EVs require less maintenance and associated costs and fully eliminate fuel costs. According to Truckers Report (2013), maintaining and repairing a large commercial truck can cost up to $15,000 annually. Commercial Truck Trader conducted a survey (2023) of 500 truck shoppers about electric trucks. Among those looking to purchase an EV, the top reason for doing so was the desire to spend less money on gas (44%). Other top motivators included believing electric is the future of commercial driving (38%), less engine maintenance (30%), and lower emissions (21%).

Some additional benefits include:

  • Electric batteries last longer than combustion engines, resulting in trucks that last longer—3 to 8 years longer on average, as an article on EVBOX (2021) references 
  • All trucks that aim to be more efficient require less gas and may qualify for local tax credits, especially electric and hybrid vehicles 
  • Many large cities and some countries are beginning to ban diesel vehicles altogether and push for improved fuel efficiency 
  • As consumers look for more environmentally conscious business, using eco-friendly vehicles could attract more customers 


The top drawback identified by Commercial Truck Trader survey (2023) participants is that they believe electric trucks had a low mileage range/short battery life. However, for businesses that have a small driving range, this should not pose a problem. There are also other large trucks being released that address this problem of long-range drives.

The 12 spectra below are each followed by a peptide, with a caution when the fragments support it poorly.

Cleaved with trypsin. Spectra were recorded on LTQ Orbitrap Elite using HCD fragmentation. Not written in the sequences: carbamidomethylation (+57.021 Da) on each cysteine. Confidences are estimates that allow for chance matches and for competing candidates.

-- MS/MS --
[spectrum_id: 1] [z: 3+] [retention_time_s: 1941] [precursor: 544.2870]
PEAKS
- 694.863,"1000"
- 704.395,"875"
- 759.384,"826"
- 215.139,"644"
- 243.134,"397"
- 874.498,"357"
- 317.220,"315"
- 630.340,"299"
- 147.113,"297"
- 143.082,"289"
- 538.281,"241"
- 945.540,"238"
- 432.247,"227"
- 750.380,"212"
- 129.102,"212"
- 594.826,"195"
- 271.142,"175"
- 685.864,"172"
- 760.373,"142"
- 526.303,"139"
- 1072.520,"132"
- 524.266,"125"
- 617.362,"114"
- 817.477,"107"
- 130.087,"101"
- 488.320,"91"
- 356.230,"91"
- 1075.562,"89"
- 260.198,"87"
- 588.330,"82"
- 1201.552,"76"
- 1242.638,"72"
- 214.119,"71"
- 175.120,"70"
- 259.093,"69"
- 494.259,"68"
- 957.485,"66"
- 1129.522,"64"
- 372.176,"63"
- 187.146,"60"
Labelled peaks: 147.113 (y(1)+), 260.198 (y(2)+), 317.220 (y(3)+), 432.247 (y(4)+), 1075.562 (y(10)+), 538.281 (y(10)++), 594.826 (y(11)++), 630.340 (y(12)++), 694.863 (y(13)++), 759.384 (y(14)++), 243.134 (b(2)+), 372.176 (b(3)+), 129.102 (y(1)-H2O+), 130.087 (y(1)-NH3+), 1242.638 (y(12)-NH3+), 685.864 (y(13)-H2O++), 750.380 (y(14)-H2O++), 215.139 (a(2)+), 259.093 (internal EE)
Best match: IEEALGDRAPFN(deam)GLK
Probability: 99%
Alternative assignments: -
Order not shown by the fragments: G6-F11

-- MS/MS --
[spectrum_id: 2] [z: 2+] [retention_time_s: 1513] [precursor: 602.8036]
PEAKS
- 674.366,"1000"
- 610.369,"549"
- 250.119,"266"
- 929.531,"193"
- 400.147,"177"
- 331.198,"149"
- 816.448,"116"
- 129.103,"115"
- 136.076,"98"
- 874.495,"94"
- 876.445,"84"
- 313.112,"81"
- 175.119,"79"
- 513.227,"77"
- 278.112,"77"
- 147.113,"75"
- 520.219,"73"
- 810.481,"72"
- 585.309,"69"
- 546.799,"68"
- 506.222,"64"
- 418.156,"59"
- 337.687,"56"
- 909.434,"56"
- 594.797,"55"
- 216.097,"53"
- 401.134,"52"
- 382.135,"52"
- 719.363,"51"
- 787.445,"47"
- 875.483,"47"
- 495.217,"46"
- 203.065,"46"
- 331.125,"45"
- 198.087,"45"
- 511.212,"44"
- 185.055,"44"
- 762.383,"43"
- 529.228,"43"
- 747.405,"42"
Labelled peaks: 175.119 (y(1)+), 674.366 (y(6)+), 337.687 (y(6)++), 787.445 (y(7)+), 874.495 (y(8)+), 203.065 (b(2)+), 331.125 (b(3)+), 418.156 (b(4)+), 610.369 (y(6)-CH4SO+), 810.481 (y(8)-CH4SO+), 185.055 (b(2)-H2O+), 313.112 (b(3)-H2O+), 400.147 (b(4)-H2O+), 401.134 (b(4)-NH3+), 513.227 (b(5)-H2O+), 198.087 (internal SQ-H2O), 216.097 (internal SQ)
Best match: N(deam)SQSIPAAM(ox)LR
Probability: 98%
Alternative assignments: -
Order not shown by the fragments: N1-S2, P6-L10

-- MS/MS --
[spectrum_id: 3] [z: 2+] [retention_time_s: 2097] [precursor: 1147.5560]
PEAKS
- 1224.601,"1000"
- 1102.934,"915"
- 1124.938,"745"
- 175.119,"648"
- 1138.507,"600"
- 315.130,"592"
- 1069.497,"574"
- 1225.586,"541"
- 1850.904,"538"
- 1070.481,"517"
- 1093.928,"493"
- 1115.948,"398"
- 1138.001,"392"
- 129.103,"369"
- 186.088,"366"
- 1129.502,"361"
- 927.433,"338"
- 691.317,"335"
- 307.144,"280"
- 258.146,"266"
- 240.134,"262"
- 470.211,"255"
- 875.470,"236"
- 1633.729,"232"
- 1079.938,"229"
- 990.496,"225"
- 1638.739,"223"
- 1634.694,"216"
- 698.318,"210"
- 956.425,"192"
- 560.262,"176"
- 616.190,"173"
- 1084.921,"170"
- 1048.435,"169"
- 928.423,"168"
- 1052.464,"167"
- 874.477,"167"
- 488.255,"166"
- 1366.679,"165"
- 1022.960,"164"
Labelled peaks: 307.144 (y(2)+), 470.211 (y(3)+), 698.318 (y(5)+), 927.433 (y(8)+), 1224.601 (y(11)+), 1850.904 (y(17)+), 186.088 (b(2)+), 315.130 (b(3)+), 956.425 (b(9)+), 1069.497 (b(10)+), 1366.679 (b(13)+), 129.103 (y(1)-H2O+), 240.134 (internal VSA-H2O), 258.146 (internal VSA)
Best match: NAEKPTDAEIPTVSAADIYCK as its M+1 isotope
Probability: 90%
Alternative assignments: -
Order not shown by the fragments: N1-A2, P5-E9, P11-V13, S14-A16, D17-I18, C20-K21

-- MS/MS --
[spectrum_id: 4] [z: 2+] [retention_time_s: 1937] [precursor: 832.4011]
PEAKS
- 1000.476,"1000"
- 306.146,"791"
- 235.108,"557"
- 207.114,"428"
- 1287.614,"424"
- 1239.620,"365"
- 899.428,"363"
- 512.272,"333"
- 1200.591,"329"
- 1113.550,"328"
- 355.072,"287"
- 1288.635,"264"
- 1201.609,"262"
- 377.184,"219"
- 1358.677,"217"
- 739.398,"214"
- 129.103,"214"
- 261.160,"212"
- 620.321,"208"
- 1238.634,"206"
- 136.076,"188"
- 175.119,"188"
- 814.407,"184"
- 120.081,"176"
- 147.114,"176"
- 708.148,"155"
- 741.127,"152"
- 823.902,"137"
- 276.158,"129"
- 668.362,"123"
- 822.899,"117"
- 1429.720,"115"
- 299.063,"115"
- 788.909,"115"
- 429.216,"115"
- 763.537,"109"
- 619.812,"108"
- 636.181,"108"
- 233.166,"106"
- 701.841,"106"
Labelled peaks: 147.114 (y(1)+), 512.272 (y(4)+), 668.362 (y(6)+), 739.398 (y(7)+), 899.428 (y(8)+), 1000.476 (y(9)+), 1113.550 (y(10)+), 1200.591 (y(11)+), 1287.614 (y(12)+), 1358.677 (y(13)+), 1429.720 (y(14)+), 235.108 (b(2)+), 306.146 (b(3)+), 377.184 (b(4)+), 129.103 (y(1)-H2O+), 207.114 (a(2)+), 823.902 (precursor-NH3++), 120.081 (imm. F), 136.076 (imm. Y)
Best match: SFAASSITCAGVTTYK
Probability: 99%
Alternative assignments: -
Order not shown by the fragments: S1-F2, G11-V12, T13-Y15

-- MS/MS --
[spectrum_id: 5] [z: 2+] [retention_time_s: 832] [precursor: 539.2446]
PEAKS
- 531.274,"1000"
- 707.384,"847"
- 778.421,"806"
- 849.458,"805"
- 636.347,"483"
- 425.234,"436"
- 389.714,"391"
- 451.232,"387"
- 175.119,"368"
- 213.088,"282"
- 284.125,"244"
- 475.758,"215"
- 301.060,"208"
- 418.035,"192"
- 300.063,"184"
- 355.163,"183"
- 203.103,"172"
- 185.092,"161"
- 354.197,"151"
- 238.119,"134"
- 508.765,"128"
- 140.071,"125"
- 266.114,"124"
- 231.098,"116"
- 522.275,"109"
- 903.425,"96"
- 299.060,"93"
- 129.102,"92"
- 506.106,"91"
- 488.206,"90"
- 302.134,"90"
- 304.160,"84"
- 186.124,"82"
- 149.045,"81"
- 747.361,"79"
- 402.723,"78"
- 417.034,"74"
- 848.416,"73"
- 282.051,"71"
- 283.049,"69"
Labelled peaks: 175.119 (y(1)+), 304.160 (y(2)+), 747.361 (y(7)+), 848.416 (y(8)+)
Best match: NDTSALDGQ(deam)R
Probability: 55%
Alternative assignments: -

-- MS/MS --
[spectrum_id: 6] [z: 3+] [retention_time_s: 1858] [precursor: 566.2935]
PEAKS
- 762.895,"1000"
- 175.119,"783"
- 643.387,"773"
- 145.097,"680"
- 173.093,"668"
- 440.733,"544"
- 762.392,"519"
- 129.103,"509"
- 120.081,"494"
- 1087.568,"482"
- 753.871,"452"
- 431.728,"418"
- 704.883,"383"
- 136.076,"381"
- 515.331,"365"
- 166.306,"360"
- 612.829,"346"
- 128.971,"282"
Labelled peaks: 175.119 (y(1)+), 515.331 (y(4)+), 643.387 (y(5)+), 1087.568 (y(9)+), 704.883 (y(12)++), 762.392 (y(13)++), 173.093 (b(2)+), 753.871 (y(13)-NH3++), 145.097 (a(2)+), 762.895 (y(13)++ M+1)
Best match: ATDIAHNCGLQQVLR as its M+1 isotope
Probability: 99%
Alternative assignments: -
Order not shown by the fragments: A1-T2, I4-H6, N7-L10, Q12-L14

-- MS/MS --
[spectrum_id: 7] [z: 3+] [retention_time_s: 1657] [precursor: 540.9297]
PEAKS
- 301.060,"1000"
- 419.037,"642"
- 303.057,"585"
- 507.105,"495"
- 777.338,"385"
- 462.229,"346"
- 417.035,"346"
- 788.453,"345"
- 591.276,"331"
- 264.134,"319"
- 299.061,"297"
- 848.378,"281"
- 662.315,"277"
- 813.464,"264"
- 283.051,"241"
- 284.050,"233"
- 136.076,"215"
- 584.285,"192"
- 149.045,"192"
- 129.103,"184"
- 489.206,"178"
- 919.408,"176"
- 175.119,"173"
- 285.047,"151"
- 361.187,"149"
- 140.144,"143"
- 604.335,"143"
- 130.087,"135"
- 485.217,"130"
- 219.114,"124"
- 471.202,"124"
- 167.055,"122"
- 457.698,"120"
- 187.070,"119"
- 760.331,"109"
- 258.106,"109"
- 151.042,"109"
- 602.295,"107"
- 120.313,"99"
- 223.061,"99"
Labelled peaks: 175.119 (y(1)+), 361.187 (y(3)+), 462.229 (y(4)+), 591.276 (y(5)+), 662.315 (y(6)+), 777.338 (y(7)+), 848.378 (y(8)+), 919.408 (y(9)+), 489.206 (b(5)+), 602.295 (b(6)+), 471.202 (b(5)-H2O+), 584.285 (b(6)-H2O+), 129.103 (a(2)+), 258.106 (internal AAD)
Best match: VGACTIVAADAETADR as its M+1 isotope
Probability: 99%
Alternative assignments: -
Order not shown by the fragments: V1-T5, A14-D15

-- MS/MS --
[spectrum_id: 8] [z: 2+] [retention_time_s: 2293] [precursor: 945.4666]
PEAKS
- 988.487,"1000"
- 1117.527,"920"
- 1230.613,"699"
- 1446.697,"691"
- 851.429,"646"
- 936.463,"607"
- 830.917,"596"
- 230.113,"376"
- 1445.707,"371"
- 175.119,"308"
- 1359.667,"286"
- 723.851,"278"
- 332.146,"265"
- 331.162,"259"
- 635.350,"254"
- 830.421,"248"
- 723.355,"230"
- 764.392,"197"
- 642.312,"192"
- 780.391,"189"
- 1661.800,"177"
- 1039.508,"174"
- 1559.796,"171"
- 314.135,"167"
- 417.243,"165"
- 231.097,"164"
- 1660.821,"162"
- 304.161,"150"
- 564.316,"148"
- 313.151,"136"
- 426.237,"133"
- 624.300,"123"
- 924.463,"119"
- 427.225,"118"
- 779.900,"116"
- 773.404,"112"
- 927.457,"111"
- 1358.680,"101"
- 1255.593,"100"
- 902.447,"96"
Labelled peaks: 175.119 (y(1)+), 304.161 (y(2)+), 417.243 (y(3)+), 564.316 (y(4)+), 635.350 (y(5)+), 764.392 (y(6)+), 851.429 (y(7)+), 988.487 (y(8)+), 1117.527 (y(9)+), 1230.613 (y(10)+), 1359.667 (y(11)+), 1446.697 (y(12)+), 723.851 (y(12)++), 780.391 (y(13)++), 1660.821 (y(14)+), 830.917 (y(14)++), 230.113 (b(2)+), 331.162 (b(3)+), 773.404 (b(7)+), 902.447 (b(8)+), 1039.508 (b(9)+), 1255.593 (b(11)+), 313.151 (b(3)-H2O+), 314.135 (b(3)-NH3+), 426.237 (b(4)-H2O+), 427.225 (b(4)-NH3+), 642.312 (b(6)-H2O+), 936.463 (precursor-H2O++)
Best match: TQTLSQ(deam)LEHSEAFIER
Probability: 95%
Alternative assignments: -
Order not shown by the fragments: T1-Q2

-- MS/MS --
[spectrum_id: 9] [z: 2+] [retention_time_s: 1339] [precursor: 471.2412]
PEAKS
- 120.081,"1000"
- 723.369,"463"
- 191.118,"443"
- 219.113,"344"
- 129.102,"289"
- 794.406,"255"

Other top perceived drawbacks to EVs reported by commercial truck shoppers includes charging time (49%), finding charging stations (45%), being unsure the power grid can handle EVs (41%), and the higher cost (39%). 

Long charging times, cold weather, and few charging stations, especially in rural areas, would make it difficult to plan long-haul drives. Higher prices are often inhibitive to smaller companies and individual truck owners. However, the high cost may change as more vehicle manufacturers turn toward creating electric and hybrid vehicles.


The starting price of the truck itself can vary depending on the class of truck, type of fuel efficiency, brand, and any additional features. A fuel-efficient, full-size pickup truck can range from $25,000 to over $100,000 for luxury models.

EVs require less maintenance costs in comparison to combustion engines. Batteries eventually need to be replaced, costing between $10,000 to $15,000; however, electric batteries last between 10 to 15 years, or 100,000 to 200,000 miles, before needing to be replaced. For trucks requiring charging, it costs roughly 3 cents a mile, which varies by location, vehicle, and battery type.


Despite the attitude among current truck shoppers toward EVs, alternate fuel-efficiency options are seen as a bridge to EVs as electric trucks continue to develop and companies try to keep up with local and federal regulations. While the demand is currently low, manufacturers are beginning to change and improve their hybrid and electric truck options.